Autonomous ozone, aerosol, and water vapor profiling of the atmosphere
Tropospheric ozone, aerosols, and water vapor are important atmospheric constituents that affect air quality and climate. For instance, ozone is a short-lived climate pollutant that is photochemically active with nitrogen oxides, and its concentration in the troposphere can be significantly increased by stratospheric–tropospheric exchange events. In addition, aerosols contribute to the radiative budget, are a tracer for pollution transport, and they affect visibility, cloud formation, and air quality. Lastly, water vapor plays a pivotal role in climate change and atmospheric stability because it influences many atmospheric processes (e.g., cloud formation and photochemical atmospheric reactions). It is therefore important to measure the abundance of these atmospheric components in a synergistic way, to support the development of air-quality forecasts and diagnostic models. Such measurements can also be used for validating satellite observations that provide a regional to global perspective.
Lidar (light detection and ranging) technology has rapidly advanced over the past several decades. From a number of different platforms, this technique can now be used to measure a variety of atmospheric constituents with ever increasing accuracy and at ever finer scales. Although the number of lidar instruments continues to increase worldwide, these platforms generally require an operator (particularly high-powered lidar systems).1, 2
To overcome the need for a lidar operator, our team at Environment and Climate Change Canada (ECCC) have previously designed several autonomous aerosol lidar systems3 to support a number of research objectives. For example, we have recently developed an autonomous mobile lidar system (see Figure 1) that is known as the Autonomous Mobile Ozone Lidar Instrument for Tropospheric Experiments (AMOLITE).4 With this system, we build upon the successes of our earlier autonomous lidars, but we now use a synergistic approach to simultaneously measure the vertical profiles of tropospheric ozone, aerosols, and water vapor. Within the AMOLITE design (see Figure 2) we combine a dual laser for redundancy purposes and a dual lidar design, i.e., the tropospheric ozone Differential Absorption lidar (DIAL) and an aerosol lidar with three backscatter channels, two Raman channels, and one cross-polarization channel (‘3+2+1’ configuration). In addition, we have added a water vapor channel—arising from the Raman-shifted 355nm output (407nm)—to provide nighttime water vapor profiles. The final product of our system is lidar profiles (near-ground to 10–15km altitude) at minute-long intervals. Our system is operated remotely 24 hours a day, seven days a week (except during precipitation events). Furthermore, the data are updated hourly to a website, thus enabling near-real-time analysis.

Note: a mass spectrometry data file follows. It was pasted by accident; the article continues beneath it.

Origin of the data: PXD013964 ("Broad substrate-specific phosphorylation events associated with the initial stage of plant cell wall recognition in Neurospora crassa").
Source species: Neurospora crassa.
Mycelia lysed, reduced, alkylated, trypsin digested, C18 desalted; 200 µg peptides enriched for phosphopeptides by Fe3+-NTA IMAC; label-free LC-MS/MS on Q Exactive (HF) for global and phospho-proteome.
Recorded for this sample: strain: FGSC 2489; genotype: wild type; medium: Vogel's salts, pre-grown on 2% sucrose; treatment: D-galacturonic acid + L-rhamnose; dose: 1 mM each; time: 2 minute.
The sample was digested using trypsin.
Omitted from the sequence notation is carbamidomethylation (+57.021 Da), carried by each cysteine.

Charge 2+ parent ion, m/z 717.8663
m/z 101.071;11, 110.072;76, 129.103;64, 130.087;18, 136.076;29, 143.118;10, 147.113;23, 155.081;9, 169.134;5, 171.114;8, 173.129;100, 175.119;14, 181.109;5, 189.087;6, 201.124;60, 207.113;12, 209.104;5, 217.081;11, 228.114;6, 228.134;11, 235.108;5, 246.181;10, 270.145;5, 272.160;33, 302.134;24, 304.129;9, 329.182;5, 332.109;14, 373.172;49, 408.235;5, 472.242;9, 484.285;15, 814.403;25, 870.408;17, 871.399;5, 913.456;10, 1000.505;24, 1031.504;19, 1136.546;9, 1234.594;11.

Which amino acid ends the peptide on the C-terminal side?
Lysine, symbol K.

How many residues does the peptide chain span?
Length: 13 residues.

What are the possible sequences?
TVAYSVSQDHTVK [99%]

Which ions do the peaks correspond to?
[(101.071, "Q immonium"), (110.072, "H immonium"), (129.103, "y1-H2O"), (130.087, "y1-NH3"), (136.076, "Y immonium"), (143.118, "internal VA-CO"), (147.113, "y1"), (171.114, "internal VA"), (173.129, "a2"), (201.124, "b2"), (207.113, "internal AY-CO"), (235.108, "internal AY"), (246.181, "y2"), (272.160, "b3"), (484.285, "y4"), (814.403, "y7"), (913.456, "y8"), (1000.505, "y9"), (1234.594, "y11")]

Both of the lidars in AMOLITE are mounted in a climate-controlled mobile trailer that has a sophisticated ‘artificial intelligence’ system. In this way, we are able to remotely operate the trailer in a variety of environmental and operational conditions. We also rely on a modified aircraft-detecting radar system to achieve autonomous operation. This radar system automatically detects aircraft within the nominal hazard zone (NHZ) of the laser beam and stops laser emission until the aircraft leaves the NHZ. Full details of our autonomous system have been published previously.3